If we're going to have a debate, please don't put this sort of thing into every post. It implies you think your time is more valuable than mine. I mentioned this yesterday; continuing to do it is the same as continuing to post on threads where the OP has clearly told you several times that they are not interested in your opinion. Eg. K’s story.
Candid wrote:How do you expect to tackle dietary deficiencies in isolation if the client’s stress is preventing absorption?
jurplesman wrote:By nutritional means!
Guess I should have seen that coming.
Candid wrote:The men may well have metabolic disorders (and when they get hold of that excuse, I suppose some of them will stop saying “I was drunk at the time” ) – but do you seriously propose that the women’s diets caused men to beat and rape them? And that afterwards the women were depressed simply because they weren’t eating properly?
jurplesman wrote:Indeed a lot of sexual abusers will say that and that is supported by studies that most sexual offences occur when alcohol is consumed, usually by both partners.
I will save you from yourself and not draw this to the attention of my colleagues in women's services. For the record, I hadn’t been drinking the night a stranger raped me.
Many women survive sexual abuse and continue to live happy lives after they have recovered from the trauma.
Yes, I did. And without having heard of hypoglycemia, believe it or not. It took talk therapy, self-awareness and above all, time. My distress after being raped had nothing to do with my diet, I assure you!
Candid wrote:This is the equivalent of a GP saying: "Right, you believe you have a chest infection and need antibiotics, but first we must establish whether your parents provided enough emotional support when you were very young." Any GP who did that would rightly be struck off as a lunatic.
jurplesman wrote:What has this to do with our discussion about nutritional medicine. Do you mean, "a child experienced continual stress in the family and as a result her immune system is weakened, resulting in a chest infection. The GP may rightly presume that the family may need a social worker to iron out any conflict in the family.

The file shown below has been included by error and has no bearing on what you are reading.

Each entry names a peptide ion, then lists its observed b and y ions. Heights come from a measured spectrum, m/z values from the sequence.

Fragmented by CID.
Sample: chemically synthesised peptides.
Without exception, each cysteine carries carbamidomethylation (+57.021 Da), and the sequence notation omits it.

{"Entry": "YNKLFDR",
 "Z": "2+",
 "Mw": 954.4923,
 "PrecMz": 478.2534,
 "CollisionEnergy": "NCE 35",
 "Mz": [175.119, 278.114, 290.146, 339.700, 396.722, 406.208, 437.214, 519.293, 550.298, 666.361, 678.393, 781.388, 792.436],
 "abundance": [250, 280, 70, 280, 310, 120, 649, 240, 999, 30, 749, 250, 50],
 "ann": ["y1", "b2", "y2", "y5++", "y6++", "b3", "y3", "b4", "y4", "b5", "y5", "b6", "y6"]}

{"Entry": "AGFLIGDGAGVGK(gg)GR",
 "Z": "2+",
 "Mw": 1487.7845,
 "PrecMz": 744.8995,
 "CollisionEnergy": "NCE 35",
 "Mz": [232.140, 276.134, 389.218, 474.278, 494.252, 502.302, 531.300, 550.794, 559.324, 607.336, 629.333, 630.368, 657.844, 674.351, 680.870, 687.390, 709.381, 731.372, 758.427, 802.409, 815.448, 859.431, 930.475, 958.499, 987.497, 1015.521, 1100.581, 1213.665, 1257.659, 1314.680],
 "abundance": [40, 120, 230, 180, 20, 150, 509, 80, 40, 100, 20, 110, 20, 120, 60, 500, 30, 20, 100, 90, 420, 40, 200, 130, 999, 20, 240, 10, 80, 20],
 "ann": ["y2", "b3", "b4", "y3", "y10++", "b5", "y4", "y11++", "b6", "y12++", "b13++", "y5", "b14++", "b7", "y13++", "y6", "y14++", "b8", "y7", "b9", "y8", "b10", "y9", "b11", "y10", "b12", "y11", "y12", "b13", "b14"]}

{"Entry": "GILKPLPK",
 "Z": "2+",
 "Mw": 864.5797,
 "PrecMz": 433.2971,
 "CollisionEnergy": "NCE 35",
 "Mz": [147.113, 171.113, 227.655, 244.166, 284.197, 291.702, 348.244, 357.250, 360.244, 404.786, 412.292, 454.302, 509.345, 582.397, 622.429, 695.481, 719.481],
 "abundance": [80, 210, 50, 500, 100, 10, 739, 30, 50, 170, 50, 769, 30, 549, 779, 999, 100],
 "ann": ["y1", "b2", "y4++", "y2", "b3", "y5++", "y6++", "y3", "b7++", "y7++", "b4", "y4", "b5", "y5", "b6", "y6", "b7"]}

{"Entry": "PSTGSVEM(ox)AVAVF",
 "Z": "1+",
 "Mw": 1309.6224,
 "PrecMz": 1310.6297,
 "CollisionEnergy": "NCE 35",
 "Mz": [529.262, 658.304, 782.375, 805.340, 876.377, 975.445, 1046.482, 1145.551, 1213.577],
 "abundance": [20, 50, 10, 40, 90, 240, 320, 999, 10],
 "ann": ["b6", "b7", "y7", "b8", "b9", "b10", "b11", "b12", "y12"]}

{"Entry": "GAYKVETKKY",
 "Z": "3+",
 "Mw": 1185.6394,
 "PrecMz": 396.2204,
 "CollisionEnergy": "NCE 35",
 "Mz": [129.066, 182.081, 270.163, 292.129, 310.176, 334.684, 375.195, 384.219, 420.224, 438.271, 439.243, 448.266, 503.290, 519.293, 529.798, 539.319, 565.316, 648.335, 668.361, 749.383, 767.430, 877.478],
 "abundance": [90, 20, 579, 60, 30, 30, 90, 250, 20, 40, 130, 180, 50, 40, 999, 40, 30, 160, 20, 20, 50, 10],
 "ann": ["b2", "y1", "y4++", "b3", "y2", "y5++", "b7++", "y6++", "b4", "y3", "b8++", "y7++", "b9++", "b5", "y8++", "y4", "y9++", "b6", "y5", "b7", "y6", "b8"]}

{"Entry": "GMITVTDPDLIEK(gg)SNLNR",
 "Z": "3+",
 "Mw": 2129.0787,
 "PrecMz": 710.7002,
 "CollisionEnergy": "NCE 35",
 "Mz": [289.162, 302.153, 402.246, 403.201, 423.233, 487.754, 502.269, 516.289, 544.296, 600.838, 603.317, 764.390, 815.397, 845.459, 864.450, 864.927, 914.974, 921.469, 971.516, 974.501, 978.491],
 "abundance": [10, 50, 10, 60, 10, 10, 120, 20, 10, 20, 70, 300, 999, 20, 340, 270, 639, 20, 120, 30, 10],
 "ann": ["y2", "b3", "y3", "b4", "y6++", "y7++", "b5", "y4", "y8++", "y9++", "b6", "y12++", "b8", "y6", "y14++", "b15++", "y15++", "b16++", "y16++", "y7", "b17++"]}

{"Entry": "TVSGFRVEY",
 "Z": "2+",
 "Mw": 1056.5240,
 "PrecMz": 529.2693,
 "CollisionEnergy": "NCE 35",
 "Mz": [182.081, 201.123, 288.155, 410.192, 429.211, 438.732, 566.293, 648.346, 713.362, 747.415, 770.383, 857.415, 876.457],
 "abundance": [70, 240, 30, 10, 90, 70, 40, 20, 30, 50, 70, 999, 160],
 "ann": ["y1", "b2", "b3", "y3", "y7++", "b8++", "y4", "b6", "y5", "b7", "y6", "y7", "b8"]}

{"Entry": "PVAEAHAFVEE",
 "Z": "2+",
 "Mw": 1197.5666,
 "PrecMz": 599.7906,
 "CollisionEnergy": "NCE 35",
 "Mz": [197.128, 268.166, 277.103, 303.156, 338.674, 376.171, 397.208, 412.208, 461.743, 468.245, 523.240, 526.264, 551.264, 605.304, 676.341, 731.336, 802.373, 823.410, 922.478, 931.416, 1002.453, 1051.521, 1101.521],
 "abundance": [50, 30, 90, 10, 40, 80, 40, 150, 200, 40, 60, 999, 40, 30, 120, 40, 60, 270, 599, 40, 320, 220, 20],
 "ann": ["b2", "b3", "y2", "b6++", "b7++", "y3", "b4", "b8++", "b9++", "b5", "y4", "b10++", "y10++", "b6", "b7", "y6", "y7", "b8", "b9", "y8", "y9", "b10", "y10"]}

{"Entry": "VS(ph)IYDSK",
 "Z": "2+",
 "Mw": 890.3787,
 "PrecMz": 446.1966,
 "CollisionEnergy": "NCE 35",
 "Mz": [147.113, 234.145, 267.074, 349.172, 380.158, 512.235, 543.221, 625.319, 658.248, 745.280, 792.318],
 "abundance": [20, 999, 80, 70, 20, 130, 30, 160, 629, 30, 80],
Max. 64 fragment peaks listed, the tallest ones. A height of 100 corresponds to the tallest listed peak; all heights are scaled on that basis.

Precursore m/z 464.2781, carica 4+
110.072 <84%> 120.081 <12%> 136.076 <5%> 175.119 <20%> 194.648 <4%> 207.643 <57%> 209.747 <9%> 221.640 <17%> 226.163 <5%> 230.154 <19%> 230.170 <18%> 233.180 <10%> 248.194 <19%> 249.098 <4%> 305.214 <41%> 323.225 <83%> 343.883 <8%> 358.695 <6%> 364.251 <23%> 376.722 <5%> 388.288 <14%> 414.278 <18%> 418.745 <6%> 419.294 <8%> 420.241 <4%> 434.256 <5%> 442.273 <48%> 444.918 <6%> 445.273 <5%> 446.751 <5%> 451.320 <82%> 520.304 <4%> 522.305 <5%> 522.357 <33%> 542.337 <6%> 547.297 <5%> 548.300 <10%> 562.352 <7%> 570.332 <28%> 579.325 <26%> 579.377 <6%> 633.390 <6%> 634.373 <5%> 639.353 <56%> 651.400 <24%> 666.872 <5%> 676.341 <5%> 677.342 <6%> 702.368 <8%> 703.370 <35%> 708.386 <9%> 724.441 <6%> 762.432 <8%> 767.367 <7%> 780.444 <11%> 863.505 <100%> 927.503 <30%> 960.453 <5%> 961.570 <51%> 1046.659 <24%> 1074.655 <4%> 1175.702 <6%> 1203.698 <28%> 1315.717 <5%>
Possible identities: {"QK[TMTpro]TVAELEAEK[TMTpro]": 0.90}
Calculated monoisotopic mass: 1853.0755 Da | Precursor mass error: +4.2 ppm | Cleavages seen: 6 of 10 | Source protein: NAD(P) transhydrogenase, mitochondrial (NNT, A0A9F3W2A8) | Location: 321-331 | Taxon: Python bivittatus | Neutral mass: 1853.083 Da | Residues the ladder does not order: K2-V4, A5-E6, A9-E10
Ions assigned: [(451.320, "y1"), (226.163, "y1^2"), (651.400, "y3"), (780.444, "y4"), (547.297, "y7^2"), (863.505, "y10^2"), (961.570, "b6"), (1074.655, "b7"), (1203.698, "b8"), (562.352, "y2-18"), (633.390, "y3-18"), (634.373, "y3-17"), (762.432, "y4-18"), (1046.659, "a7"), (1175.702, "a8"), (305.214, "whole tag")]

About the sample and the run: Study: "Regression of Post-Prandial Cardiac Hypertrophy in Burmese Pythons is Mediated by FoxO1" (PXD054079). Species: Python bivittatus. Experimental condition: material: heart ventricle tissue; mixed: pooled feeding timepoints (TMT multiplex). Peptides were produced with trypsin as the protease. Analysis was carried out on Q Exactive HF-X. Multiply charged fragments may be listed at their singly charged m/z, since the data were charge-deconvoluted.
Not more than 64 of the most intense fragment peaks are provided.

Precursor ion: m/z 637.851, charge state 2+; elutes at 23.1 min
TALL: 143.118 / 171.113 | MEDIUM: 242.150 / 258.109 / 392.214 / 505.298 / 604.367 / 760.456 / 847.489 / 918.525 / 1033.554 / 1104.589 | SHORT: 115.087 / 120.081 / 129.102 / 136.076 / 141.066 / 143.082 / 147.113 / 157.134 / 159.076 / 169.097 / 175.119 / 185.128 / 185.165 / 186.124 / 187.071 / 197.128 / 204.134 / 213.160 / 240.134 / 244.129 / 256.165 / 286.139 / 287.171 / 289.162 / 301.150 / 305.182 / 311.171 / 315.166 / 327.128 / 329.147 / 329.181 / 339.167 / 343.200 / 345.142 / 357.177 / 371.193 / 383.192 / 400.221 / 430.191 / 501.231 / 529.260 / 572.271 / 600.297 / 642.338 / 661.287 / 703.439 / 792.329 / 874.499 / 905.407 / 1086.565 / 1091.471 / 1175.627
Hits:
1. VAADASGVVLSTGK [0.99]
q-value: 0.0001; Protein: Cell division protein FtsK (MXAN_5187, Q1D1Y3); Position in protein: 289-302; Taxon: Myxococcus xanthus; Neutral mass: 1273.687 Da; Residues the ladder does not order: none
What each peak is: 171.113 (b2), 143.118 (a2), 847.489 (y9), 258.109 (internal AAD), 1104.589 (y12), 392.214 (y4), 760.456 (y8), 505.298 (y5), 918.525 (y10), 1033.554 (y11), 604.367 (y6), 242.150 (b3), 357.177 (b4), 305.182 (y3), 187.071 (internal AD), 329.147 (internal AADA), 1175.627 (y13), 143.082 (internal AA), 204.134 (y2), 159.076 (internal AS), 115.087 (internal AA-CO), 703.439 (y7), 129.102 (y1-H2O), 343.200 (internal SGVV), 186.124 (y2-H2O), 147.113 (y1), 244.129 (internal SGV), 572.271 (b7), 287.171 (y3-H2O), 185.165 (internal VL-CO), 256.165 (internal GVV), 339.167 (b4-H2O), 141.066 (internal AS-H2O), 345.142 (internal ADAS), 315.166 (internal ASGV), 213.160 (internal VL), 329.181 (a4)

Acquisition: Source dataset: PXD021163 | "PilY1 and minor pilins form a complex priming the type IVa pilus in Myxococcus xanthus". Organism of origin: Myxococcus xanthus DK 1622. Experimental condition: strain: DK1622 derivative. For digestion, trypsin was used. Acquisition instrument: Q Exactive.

No, I don't mean that at all. And I've just realised that you take things very literally! The example I gave was an analogy. A GP who recommended psychotherapy for a chest infection would be as ignorant and heartless as another kind of health professional recommending a change of diet to a young woman whose new stepmother is turning her father against her. As in this thread: http://www.uncommonforum.com/viewtopic.php?t=67642 I am still not convinced you’ve read the OP’s post.
You last paragraphs say tall: You are not interested in Nutritional Psychotherapy and I don't blame you.
I have not said this. You may or may not be aware how many times I have suggested to people on this forum that they PM you or dav1307. I distinctly recall on at least one occasion cutting and pasting one of your own cut-and-pastes when I thought it was appropriate. [This too is a repeat from yesterday, in case anyone else is following this thread and thinking they’re having deja-vu.]
It shows that you and I have a different outlook on life.
Obviously. In fact this ‘debate’ is not about nutrition vs talk therapy. I acknowledge the importance of both and you say you do too – although off the top of my head I can only remember seeing one of your posts that advised a poster to see “a social worker” – after the expensive tests for nutritional deficiencies, of course. And the post I refer to appeared after I initiated this debate thread.

I understand you are here representing the hypoglycemic association of Australia. I am here representing myself. The variety of my posts, and my willingness to learn about other viewpoints (including yours) amply demonstrate that I am not banging a drum for any specific therapy.

You seem to be unaware of how often you miss the point of someone’s post simply because you don’t take in what they have to say.
http://www.uncommonforum.com/viewtopic.php?p=677570
On this thread an OP with a purely intellectual question about an item found on line is advised to discuss it with a Nutritional Doctor, Clinical Nutritionist or Nutritional Psychotherapist. Are nutritional doctors seeing so few clients that they are this keen to do a bit of PR on the side? And if so, would this information session be free of charge?
jurplesman wrote:I know you don't like researching
You know no such thing. A very high proportion of my present work is research, and I love my job.